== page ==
Why aren't these substitutions true form-fit-function replacements?
All of these substitute solutions are created using state-of-the-art silicon foundry technology. While this sounds like a good thing, it can actually introduce some negative aspects. This new technology may be suitable to replace the functionality of the original device, but it is almost certainly does not replicate all characteristics of the original. This is because semiconductor manufacturers are always trying to get more functional elements onto their silicon, and, to do so, they are continually shrinking the geometry of the elements that go into the silicon. This can bring improved performance to systems and also lower costs, but these benefits come with disadvantages that are likely to be significant in high-reliability and safety-critical applications.

What are the differences between the substitutes and the originals?
The major difference is the smaller functional cell size used in the new technology. This leads to:

• Higher device switching speeds (more susceptibility to noise)
• Different capacitance (board-level loading changes)
• Different radiation tolerance
• Different EMC performance

These parameters are usually not recognized by the manufacturers who make the substitutes because they are not usually fully specified and tested for during device production.

What problems do these differences cause?
Higher switching speeds and different capacitance can cause devices to see spikes and signals or to produce a race condition in an application that the original parts did not. Any of these conditions could lead to equipment malfunction.

Semiconductors based on smaller cell size are usually less radiation tolerant than semiconductors produced using older technologies. This can lead to latch-up or loss of data. If such a component were used in an avionics systems operating at high altitude, for example, aircraft safety would be compromised.

Semiconductors based on smaller cell size are also usually less robust electrically. This can make them more prone to interference from radio and TV transmitter signals and more vulnerable to damage from electrostatic discharges. The latest consumer-driven semiconductor technologies are not designed for 10-year life at the full industrial/military performance limits when it comes to metal migration. These technologies compromise on environmental temperature limits and voltage ranges to achieve similar lifetime guarantees as older technologies.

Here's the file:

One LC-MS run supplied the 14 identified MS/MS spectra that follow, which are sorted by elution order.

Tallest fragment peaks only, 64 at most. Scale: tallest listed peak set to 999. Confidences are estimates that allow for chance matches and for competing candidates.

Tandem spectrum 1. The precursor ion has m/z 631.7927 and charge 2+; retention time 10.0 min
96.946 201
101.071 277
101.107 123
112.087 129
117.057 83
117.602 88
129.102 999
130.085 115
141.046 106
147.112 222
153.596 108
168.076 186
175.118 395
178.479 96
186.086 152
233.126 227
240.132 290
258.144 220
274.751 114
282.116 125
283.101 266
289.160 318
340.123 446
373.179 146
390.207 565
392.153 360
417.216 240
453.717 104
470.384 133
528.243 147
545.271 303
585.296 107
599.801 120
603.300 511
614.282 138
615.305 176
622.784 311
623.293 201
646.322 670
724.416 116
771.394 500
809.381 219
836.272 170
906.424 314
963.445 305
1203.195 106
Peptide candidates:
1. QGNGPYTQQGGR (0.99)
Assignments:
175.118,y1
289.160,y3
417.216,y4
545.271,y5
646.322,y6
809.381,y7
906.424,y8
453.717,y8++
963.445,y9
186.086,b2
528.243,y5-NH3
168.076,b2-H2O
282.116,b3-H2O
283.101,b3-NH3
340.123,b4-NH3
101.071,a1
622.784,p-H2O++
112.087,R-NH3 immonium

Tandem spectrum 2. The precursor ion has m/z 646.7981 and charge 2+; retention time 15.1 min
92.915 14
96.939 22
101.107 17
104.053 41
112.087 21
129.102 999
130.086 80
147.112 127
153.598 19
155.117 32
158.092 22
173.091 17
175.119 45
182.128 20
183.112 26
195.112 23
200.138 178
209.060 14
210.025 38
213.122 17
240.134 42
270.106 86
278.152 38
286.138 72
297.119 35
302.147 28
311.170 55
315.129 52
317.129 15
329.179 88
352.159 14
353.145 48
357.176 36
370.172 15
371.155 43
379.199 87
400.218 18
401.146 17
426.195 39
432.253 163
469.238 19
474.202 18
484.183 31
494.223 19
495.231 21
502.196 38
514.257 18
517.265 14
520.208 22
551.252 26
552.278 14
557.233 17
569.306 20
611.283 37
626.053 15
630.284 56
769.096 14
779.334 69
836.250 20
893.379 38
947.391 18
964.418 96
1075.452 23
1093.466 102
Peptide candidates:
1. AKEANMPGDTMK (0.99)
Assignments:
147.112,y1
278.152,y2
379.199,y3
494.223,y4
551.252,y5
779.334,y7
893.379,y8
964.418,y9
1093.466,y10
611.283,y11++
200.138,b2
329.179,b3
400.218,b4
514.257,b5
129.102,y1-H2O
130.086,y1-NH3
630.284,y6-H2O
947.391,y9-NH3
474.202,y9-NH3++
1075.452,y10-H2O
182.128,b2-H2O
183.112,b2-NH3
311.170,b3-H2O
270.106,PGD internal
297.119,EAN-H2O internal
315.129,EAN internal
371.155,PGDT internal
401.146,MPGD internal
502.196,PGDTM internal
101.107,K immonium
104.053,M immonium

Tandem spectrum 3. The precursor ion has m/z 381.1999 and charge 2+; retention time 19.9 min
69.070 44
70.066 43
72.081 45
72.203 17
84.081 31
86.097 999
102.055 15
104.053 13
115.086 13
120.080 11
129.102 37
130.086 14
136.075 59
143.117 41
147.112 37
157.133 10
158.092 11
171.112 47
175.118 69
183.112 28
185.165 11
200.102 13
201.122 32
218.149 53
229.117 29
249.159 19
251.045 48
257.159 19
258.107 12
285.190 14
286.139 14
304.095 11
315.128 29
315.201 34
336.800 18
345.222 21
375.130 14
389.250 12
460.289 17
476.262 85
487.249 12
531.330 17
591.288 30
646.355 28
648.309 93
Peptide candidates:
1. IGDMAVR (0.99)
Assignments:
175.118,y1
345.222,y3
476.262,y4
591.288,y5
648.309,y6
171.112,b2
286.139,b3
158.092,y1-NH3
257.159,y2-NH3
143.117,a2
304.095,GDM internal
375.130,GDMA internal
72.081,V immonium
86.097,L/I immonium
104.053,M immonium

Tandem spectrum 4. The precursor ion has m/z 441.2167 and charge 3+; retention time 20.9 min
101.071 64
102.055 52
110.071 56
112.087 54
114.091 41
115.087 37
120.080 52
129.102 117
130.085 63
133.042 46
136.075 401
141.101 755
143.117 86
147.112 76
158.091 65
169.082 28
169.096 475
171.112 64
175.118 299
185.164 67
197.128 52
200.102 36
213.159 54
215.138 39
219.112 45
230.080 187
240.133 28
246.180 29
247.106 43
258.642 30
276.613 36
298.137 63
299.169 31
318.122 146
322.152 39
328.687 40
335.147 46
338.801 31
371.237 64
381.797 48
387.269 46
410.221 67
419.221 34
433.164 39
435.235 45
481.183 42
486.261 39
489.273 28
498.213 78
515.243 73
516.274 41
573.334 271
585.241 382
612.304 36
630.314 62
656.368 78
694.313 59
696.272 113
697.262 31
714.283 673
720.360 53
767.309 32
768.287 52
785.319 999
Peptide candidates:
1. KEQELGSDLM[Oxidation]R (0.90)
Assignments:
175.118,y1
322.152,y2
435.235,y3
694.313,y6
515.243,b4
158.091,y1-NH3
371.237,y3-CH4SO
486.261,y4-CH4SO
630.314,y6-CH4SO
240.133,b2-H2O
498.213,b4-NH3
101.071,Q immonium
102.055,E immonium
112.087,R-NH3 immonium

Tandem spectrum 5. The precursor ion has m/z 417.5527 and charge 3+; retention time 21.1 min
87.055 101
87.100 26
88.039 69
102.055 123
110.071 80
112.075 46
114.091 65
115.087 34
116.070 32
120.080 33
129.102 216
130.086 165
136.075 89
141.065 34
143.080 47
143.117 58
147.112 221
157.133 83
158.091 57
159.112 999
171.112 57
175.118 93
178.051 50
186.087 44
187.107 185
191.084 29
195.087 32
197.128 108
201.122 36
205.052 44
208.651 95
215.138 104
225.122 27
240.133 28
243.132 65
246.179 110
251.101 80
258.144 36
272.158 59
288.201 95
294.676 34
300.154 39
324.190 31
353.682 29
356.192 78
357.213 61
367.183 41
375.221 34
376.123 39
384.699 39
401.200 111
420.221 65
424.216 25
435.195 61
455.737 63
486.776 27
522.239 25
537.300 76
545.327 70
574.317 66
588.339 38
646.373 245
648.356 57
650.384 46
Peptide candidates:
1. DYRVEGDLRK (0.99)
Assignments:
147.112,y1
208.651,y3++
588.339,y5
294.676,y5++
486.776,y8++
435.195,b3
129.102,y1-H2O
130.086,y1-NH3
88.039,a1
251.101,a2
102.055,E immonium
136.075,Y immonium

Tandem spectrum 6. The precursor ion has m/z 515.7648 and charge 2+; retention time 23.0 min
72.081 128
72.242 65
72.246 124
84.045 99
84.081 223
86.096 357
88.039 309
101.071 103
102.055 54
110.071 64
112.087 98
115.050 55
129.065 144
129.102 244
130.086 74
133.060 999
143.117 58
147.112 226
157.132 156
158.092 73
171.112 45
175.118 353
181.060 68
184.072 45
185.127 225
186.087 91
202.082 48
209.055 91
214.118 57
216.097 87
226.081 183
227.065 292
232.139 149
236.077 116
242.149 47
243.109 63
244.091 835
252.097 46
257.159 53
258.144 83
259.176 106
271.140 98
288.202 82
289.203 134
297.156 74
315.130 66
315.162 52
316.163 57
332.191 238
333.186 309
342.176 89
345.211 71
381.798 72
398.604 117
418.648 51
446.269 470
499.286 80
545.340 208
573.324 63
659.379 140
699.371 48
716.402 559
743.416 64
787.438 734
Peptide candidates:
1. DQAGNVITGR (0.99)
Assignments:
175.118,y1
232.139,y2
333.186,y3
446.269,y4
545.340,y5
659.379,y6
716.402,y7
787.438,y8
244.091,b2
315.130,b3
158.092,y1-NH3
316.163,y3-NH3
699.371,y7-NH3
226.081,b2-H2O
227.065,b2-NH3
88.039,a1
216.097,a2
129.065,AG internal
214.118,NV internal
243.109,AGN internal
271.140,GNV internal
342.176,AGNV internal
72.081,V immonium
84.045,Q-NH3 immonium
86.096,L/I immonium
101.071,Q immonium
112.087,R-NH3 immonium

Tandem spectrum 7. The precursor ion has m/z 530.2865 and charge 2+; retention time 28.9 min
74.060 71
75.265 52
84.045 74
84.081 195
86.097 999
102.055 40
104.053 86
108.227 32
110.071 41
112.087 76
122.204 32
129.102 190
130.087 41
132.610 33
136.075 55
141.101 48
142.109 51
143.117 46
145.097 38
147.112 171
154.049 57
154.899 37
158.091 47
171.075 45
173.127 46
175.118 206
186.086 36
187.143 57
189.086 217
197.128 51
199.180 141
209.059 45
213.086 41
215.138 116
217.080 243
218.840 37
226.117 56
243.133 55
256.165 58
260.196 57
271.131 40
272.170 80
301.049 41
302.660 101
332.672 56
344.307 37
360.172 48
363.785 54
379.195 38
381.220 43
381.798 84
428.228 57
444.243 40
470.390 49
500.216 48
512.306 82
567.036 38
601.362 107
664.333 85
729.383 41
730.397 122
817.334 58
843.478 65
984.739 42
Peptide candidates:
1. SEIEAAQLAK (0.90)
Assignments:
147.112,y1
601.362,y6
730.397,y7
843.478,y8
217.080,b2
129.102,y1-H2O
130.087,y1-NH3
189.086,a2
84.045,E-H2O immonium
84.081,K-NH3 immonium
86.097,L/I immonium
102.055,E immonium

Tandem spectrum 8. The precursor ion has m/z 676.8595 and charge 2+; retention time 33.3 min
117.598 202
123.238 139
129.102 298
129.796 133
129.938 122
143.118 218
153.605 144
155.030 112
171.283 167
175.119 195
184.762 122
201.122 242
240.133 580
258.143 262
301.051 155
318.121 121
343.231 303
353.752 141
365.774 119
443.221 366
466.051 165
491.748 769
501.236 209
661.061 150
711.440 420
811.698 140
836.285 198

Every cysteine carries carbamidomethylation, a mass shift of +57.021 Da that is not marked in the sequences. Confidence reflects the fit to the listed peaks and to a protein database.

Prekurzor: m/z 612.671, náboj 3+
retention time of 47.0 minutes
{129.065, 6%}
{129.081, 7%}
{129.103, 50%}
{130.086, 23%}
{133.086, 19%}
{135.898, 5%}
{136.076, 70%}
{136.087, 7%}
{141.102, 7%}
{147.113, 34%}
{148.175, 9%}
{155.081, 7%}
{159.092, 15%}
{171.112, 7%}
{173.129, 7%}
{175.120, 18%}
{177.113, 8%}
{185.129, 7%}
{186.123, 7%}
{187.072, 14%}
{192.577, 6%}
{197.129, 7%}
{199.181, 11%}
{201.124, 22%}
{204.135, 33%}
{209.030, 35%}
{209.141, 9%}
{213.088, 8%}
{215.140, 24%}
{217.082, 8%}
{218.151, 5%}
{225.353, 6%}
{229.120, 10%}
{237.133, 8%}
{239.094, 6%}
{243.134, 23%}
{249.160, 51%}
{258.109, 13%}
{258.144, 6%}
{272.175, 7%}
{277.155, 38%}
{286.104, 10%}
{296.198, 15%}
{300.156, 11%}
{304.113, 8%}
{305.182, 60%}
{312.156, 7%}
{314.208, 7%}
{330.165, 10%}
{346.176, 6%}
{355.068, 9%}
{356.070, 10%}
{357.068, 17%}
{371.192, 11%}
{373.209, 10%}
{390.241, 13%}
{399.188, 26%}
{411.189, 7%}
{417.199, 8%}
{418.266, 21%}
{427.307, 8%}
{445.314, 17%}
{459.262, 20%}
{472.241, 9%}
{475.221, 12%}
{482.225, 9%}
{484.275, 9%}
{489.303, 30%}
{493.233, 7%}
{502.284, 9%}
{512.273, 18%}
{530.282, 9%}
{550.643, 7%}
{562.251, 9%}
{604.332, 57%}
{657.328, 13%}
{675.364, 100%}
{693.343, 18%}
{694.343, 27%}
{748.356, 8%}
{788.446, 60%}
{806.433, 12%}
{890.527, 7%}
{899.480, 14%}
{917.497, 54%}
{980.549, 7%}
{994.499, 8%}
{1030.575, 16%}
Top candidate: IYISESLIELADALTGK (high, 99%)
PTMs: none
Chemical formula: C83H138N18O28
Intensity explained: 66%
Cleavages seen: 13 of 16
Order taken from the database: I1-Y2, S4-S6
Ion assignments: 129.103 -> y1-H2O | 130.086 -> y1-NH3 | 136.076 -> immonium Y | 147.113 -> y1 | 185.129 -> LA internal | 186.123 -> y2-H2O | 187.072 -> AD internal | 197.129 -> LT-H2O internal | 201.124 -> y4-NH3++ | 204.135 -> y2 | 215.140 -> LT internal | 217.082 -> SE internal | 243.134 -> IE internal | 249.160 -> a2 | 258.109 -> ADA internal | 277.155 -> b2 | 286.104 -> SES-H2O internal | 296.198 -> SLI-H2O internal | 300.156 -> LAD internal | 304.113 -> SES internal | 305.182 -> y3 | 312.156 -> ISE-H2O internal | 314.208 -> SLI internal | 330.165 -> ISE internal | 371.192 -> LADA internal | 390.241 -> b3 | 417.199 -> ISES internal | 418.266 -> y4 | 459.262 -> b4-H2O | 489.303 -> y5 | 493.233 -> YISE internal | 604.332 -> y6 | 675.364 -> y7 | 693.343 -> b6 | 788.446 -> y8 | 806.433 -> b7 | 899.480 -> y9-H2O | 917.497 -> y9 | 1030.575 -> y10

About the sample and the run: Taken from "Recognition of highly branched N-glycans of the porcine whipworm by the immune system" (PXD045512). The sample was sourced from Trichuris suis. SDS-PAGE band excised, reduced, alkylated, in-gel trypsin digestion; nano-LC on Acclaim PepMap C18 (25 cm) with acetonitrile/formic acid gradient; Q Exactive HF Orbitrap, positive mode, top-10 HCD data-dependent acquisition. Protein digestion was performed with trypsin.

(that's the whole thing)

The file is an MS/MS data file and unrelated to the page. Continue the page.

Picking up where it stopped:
Sandia Laboratories has released a study that indicates that semiconductors based on smaller cell size are likely to wear out much sooner than the originals.

Even though the replacement chips (die) themselves are smaller, the same size package must be used to retain the application fit of the original component. This requires longer bond wires or package leads to the die. In some cases, the die using latest technologies simply gets too small to fit in the same package without creating unreliable packaging and/or a complete package retooling with more aggressive bond finger spacing.

Last modified on Thursday, 21 June 2012 15:12
George Karalias

George Karalias is Director of Marketing at Rochester Electronics and is located at their headquarter in Newburyport, Massachusetts (USA). For the European Market he is working in a close cooperation with Juergen Richter, Central European Sales Manager at Rochester Electronics, located in Munich, Germany.

As a continuing manufacturer authorized by over 60 original semiconductor manufacturers, Rochester Electronics always manufactures components using the original silicon technology. These newly manufactured devices are exact form, fit, and function devices. Rochester guarantees that their components will work just as the originals – no surprises, no compromises. Manufacturers and design houses that deal in “substitutes” cannot make that guarantee.
Rochester maintains the world’s largest inventory of silicon wafers – over 10 billion die, all of which are either purchased from the original manufacturer or manufactured by Rochester under authorization from the original manufacturer.
When die is no longer available, Rochester’s Design & Technology Groups can re-create a semiconductor. Rochester’s Semiconductor Replication ProcessTM (SRPTM) produces replicated components that are physically and electrically identical to the original devices. All Rochester replications are 100% guaranteed to meet or exceed the original specifications. All of Rochester’s manufacturing and replication programs are authorized and supported by the original manufacturers. In addition, Rochester offers customizable storage and distribution programs that build long-term solutions.

Only the Rochester Electronics Extension-of-Life solutions can provide an absolute guarantee that a replacement semiconductor device will function exactly as the original.

Website: rocelec.com